I’m quite disappointed about that. It’s something that rBoot can’t overcome, it’s a limitation of the ESP8266 design. You can still use the extra space on larger chips for something, like logging data, or for storing a filesystem for your resources. You can also still use rBoot OTA to flash these resources by dedicating a non-bootable rom slot to them. Your code would need to access them with SPI reads rather than through the memory mapping though.

Update: this problem has been largely mitigated, see here.

esptool2 – a rom creation tool for ESP8266

Time to write something about esptool2, as I’ve been using it in the last few posts. The SDK way of creating rom images is a mess involving a shell script / batch file and Makefile. I did find a windows version of esptool by mamalala, but it didn’t create the newer rom format used by the SDK boot loader. So I wrote my own. I used a simpler design and command line compared to the version by mamalala (which I think is designed to be a drop in replacement with compatible command line interface). Although I prefer it this way I didn’t call it esptool2 to imply it was better or a replacement and I hadn’t originally intended to release it.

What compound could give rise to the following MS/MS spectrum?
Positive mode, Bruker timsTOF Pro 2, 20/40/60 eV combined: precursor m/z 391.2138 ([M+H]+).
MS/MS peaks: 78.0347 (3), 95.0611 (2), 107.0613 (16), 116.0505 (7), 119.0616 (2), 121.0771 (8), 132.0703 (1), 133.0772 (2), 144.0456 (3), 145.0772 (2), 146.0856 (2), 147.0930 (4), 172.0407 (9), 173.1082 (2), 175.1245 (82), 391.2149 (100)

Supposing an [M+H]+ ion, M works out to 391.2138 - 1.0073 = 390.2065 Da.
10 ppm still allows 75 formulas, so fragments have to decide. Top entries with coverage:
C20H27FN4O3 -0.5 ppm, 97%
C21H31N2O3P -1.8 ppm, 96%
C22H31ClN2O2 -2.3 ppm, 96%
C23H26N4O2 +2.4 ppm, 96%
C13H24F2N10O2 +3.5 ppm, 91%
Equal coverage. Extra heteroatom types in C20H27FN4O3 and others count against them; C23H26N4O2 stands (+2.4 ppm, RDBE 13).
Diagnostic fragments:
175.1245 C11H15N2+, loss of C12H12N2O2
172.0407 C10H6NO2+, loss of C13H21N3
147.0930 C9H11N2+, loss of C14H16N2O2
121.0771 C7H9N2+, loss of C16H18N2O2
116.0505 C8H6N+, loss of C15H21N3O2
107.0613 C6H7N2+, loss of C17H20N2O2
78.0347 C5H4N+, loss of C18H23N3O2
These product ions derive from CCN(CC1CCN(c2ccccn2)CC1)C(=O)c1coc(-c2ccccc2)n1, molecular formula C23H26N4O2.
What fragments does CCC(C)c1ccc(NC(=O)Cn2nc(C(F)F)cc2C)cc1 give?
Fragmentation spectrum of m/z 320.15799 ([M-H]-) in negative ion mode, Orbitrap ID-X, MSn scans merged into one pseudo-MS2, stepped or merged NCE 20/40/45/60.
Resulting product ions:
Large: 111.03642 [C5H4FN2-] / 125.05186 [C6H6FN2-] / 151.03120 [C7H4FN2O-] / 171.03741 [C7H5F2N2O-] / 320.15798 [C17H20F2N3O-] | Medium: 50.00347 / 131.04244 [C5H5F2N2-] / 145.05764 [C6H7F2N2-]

• Create old style rom images, e.g. eagle.flash.bin & eagle.irom0text.bin (for use without a boot loader).
  • Create rom images for the first type SDK boot loader.
  • Create rom images for the newer (v1.2+) SDK boot loader.
  • Create rom images for rBoot (because it uses the same format as as SDK v1.2 roms).
  • Export elf sections as bytes in a C header file (used when building rBoot itself).
  • Single output file per command, perfect for use in a Makefile.
  • Open source.
  • Compiles under Visual Studio on Windows and GCC on Linux.

It doesn’t flash though, so you’ll need something else to do that, sorry. Never done any serial programming in C and I suspect it’s probably difficult to do in a nice platform independent way. If you can do this please get in touch.

Get the source from github: Or get the compiled version for windows:

Run it to see full usage instructions or look at the rBoot sample project for usage examples.

rBoot tutorial for ESP8266 – OTA updates

Ok, hope you’re still with me after my previous massive post. Now I’m going to show you how to perform an over-the-air (OTA) update with rBoot. I’ve covered all the background already, so this should be pretty straight forward as long as you have a simple two rom rBoot setup running.

Now add rboot.h, rboot-ota.h and rboot-ota.c to your project and call the rboot_ota_start function. How you invoke the OTA update code is up to you, the sample project on GitHub (now updated) has a simple command line interface over the UART allowing the user to enter the command “ota”.

rboot_ota_start takes an rboot_ota struct with the options for the update.